Benjamin Mervyn “Sandy” Griffiths – The man behind the miracle of Berne

The 4th of July 1954, the World Cup Final which was played in the Wankdorf Stadium in Berne, Switzerland is the only occasion a Welshman has played a part in a major international football final. The man in question is Benjamin Mervyn “Sandy” Griffiths, who was a linesman that day and would play his part in determining the fate of the World Cup when he ruled out Hungarian legend Ferenc Puskas’ equalizing goal as offside and you could say started a German footballing dynasty. But more on this issue later. This article will look at the life and achievements of Griffiths and his place among the greats of Welsh football.

Griffiths’ medal from the 1954 World Cup. Picture Credit: http://www.peoplescollection.co.uk

Griffiths was born in Blaina in Blaenau Gwent on the 17th of January 1909 and his family moved to Six Bells, near Abertillery when he was 4 years old. He was the eldest child of Blodwen and Llewellyn Griffiths and he had two brothers, William and Vernon and two sisters, Eileen and Marian. The family would continue to move in 1922 when they moved to the village of Aberbeeg, where his two sisters were born. Soon after the family would relocate once more, this time to Newport. Due to the depression that gripped South Wales in the 1920’s and 30’s, Mervyn left for Devon to take up a teaching post, but in 1932 would return to Newport to become a teacher in Durham Road Elementary School (this school no longer exists as it was closed down in 2009).

It was in 1934 that he started officiating as a referee in the Newport and District League and begin his steady rise as within five years he was appointed to the Football League List as a linesman but the Second World War curtailed his progress temporarily. On the 9th of April 1949, he became the first Welshman to referee an international at Wembley when England faced Scotland in the 1948/49 British Home Championship. This match would decide the winner of the championship as both sides had won both of their previous two matches. The England team would consist of legends such as Billy Wright, Sir Stanley Matthews, Jackie Milburn and Sir Tom Finney but in an upset, the English were emphatically defeated 3-1 in front of a Wembley crowd nearing 100,000. Later on, that year he would referee another England match when they faced Northern Ireland on the 16th of November in a World Cup Qualifier. The result would be in England’s favour this time as they thrashed the Northern Irish 9-2 at Maine Road. His performances during these matches must have impressed FIFA as he was chosen to be one of the referees to officiate at the 1950 World Cup in Brazil.

His aversion to flying meant that he travelled to the tournament by boat from Tilbury in Essex to Rio de Janeiro, which took 16 days. It is believed that his dislike of flying came from the fact that three of his relatives were amongst 80 fans that were killed in the Llandow Air Crash, as they were returning from Ireland after watching Wales win the Triple Crown in Match 1950. At the tournament, in which only 13 teams competed, Griffiths would take part in the first match as a linesman as the hosts faced Mexico at the Maracanã in Rio de Janeiro on the 24th of June. Griffiths first match as the referee was Brazil’s final group game against Yugoslavia at the Maracanã in front of 140,000 fans on the 1st of July. He would have to deal with some controversy from this match as the Yugoslavs had asked for the kick-off to be delayed after their star striker Rajko Mitic hit his head against an iron girder in the dressing room and cracked open his head. Griffiths would refuse their plea and the match kicked off on time, meaning that Yugoslavia had to start the match with 10 men and was a goal down within 4 minutes and would go on to lose the match 2-0. The next match he would officiate at the tournament was in Sao Paulo as Uruguay faced Spain in the Final Round of matches on the 9th of July. The Final Round contained the four group winners and who would play each other to determine the winner of the World Cup, it is the only World Cup that did not have a one-match final. His performance during this matched was praised as he managed to keep both sides under control and saved the match during a 2-2 draw. This was his last involvement in the tournament.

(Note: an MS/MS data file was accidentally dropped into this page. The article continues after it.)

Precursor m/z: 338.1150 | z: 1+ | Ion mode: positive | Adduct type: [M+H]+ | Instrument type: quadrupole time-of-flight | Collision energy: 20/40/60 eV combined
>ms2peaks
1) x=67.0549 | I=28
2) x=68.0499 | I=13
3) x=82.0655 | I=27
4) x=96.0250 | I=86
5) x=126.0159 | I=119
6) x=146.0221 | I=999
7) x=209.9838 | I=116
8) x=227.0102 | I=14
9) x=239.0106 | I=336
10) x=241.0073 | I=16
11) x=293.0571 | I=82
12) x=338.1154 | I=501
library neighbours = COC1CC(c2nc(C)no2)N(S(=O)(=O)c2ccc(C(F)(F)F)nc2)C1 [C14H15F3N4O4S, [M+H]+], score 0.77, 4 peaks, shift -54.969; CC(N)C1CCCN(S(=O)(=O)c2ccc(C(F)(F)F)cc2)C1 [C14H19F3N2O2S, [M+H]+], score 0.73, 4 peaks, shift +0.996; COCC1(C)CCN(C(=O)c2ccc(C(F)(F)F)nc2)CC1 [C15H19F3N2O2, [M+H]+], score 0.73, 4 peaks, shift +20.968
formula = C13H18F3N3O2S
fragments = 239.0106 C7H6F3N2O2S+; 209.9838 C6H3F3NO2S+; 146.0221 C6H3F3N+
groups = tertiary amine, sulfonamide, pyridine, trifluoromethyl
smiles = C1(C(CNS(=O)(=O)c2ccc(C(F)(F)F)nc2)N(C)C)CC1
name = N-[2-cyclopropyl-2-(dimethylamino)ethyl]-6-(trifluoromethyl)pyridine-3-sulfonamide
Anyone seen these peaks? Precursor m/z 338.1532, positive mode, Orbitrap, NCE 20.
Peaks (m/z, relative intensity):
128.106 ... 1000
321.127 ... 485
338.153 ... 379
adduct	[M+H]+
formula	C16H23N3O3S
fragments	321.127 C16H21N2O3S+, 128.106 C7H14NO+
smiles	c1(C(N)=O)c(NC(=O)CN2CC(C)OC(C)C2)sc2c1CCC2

Griffiths’ medal from the 1953 FA Cup Final. Picture Credit: http://www.monra.weebly.com

On the domestic front, Griffiths was asked to officiate his first Welsh Cup final in 1950 when Swansea Town defeated Wrexham at Ninian Park. Swansea’s team that day contained great names such as Roy Paul and Ivor Allchurch. He was asked to referee the final again the following year between Merthyr Tydfil and Cardiff City at the Vetch and after this match finished in a draw he would be asked to referee the replay, which Merthyr won 3-2. He refereed his third Welsh Cup final in 1952 when Rhyl FC would defeat Merthyr Tydfil in front of 10,000 fans at Ninian Park. In 1953 Griffiths was the man in the middle once again as Rhyl would win consecutive Welsh Cup finals by defeating Chester at Farrar Road in Bangor, this was held on the 27th of April and five days later on the 2nd of May, he officiated the FA Cup final at Wembley between Blackpool and Bolton Wanderers in front of 100,000 fans. This is remembered as one of the greatest FA Cup finals of all-time as Sir Stanley Matthews and Stan Mortensen inspired Blackpool to a 4-3 victory, having been down 3-1 with 25 minutes to go. Griffiths played a part in Blackpool’s equalising goal as he gave them a free kick on the edge of Bolton’s box from which Stan Mortensen would score and clinch his hat-trick, the only hat-trick ever scored in an FA Cup Final. The final will be forever known as the “Matthews final” due to the brilliant performance from the 38-year-old winger. But it should also be remembered as first FA Cup final officiated by a Welshman. This occasion also meant that Griffiths became the first man to referee the Welsh and English Cup finals, but also did this in the same season.